Image via Disruptive Pattern Material (Encyclopedia of Camouflage)

One reason why I love Hip-Hop music so much is the magnetic effect it has on my third eye. I'd say from the age of 19, I've been politically and socially aware, and the genesis of all this was a few days after graduating from bootcamp in 1999. I remember arriving in Virginia at Norfolk Naval Base and having to stand pier watch, which was one of the most boring tasks. To kill time, my supervisor suggested I read his copy of William Cooper's Behold a Pale Horse while he did the first round of the watch. Since he explained that this was a book that one really did not have to read in sequence, I flipped through the pages until I found a topic that piqued my interest. One of those topics was Secret Societies; my first exposure to literature about the Illuminati, occults and the "Protocols of Zion."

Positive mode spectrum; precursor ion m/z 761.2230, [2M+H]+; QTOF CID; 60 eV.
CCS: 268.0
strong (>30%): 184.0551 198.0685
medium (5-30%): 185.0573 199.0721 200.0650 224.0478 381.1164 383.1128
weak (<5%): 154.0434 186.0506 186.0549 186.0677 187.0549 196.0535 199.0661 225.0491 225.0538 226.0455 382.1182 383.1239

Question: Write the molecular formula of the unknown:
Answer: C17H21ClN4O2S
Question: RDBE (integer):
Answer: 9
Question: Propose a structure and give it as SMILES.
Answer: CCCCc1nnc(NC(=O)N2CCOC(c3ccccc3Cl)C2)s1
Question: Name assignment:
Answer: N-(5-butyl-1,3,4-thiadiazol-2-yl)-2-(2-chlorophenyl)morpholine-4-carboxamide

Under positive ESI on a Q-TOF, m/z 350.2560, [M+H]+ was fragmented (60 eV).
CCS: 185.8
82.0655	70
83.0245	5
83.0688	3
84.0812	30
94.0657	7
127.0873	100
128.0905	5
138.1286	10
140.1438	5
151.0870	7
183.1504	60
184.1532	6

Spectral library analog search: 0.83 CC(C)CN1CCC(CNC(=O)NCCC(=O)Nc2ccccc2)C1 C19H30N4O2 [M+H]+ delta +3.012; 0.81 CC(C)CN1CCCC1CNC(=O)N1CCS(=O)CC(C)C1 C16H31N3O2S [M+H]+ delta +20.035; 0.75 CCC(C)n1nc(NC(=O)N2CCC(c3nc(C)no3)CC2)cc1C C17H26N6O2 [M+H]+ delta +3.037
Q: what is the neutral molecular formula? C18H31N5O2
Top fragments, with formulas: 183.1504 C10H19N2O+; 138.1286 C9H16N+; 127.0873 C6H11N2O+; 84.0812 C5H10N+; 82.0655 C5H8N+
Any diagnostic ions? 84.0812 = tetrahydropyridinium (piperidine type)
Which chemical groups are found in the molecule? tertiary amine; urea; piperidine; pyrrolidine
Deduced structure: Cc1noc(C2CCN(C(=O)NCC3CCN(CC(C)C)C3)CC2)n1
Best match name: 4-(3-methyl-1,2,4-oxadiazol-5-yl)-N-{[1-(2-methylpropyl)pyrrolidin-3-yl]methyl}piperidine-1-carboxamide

Up until then, I only heard about such secret communities through Hip-Hop: LL Cool J's I Shot Ya (Prodigy: "Illuminati want my mind, soul and body. Secret society, tryna keep their eye on me"), Mobb Deep's Hell On Earth or Non Phixion's I Shot Reagan. Of course, I really had no idea what they were actually talking about, being that I had no reference material to connect the topics with. That all changed after reading the aforementioned book though. That is when I really started taking interest in what was going on in the world of politics, media, government, etc. Being in the military, you're expected to be held at a certain standard and taught not to bad mouth the government and it's leaders. Well, as you can imagine, I was the polar opposite of all those polished, brainwashed soldiers and sailors. I was definitely a rebel that went against the grain.